Data privacy in mergers and acquisitions: Post-merger integrations
If you want proof that data privacy needs to be included in M&A due diligence, look no further than the proposed $123 million GDPR fine against Marriott International. The UK Information Commissioner’s Office (ICO) based the fine on a data breach at Starwood Hotels before Marriott acquired them, even though the breach was not discovered until after the acquisition.
As we explored in recent Insights, data privacy compliance is becoming a key issue in mergers and acquisitions for both acquirers and sellers. Acquirers are incorporating data privacy inquiries into their due diligence processes to avoid taking on privacy-related liabilities, and target companies must be prepared to respond to acquirers’ questions and address any gaps. Once the merger or acquisition closes, additional steps may be needed to prepare the combined entity for GDPR, CCPA, or other data privacy regulations that apply to it.
Data privacy and application rationalization
To realize the benefits of most M&A deals, the post-merger organization must determine the best approach to eliminating redundancies in business processes and IT systems. This rationalization can take one of two general forms. Either the post-merger company will maintain all or most of the acquirer’s application portfolio, possibly incorporating some applications from the target, or a new portfolio will be built featuring best-of-breed applications from both organizations.
Regardless of which approach is chosen, rationalization requires special considerations with regard to data privacy, including:
- • Analysis of the original use of personal data compared to post-merger use
- • Revised system inventory of applications that house personal data and updated data mapping
- • Updated business processes to handle data subject requests (DSRs), such as requests for access, portability, or deletion
Data privacy and system integration
As we discussed in our earlier Insight regarding data privacy concerns for acquirers, the target’s data lifecycle and ability to respond to data subject requests should be evaluated before an offer is made. Ideally, plans for integrating data systems should be in place before the deal closes.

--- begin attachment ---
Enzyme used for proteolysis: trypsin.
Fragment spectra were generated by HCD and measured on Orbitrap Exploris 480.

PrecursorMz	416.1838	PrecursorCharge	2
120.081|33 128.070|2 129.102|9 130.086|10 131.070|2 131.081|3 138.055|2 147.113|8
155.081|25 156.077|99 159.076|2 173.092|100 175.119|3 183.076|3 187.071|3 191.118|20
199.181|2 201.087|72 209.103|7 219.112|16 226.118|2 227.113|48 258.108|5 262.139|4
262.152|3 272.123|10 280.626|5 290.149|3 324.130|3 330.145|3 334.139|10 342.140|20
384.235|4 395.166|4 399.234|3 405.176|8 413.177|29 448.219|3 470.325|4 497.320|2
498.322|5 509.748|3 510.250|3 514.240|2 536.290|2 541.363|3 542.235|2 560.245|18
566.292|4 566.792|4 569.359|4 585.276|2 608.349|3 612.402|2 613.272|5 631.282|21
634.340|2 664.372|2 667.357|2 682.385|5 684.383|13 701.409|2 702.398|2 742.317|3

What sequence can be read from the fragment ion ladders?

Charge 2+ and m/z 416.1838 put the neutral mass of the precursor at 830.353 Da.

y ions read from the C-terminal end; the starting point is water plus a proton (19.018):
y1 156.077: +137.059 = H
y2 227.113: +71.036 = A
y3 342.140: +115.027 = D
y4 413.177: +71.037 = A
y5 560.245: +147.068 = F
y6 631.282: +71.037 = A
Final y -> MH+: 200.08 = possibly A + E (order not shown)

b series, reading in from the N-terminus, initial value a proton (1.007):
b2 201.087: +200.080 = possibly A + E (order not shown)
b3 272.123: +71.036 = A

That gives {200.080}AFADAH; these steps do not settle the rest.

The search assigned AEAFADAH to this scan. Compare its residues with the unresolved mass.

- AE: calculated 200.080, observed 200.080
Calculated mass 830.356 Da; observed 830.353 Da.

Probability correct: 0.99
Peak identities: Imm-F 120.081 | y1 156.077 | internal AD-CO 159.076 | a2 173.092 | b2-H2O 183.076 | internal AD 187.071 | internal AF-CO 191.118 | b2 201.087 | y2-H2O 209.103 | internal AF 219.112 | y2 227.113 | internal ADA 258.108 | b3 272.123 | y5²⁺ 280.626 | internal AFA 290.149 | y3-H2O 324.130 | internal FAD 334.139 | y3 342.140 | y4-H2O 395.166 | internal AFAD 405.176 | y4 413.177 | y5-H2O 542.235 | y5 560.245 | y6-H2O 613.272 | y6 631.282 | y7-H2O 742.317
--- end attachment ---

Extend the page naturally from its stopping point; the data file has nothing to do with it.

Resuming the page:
When we work with clients to build a data privacy readiness program from the ground up, our methodology begins with understanding the business processes that involve personal data and moves through an analysis of the data architecture:
How much of this process will be needed after the merger depends on the compliance status of both companies at the time of the deal. If both the acquirer and the seller followed a process similar to the one above before the deal, the post-merger organization should have the inputs it needs to create updated system architecture diagrams, data flow diagrams, and records of processing activities (ROPAs), which can then inform updates to policies, procedures, and contracts. If either party had gaps in their preparedness processes, some additional inputs may be required to build the understanding of the post-merger data lifecycle that is needed to achieve data privacy readiness.
In any merger or acquisition, data privacy should play a key role in both the acquirer’s due diligence processes and the seller’s preparatory strategies. For the combined entity to be ready for GDPR, CCPA, and/or other regulations, it will need to address data privacy readiness after the deal is complete. Fortunately, if both parties were prepared before the merger, much of the background work may already have been done. The new company will have a solid basis for moving forward not only in preparing for existing regulations, but also for building a firm foundation that can adapt to future requirements.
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Executive Team member Jill Reber is a nationally recognized expert on data privacy — particularly GDPR, CCPA, and other data protection laws — and has spoken on the topic at conferences sponsored by American Banker, International In-House Counsel Journal, and other national and international organizations.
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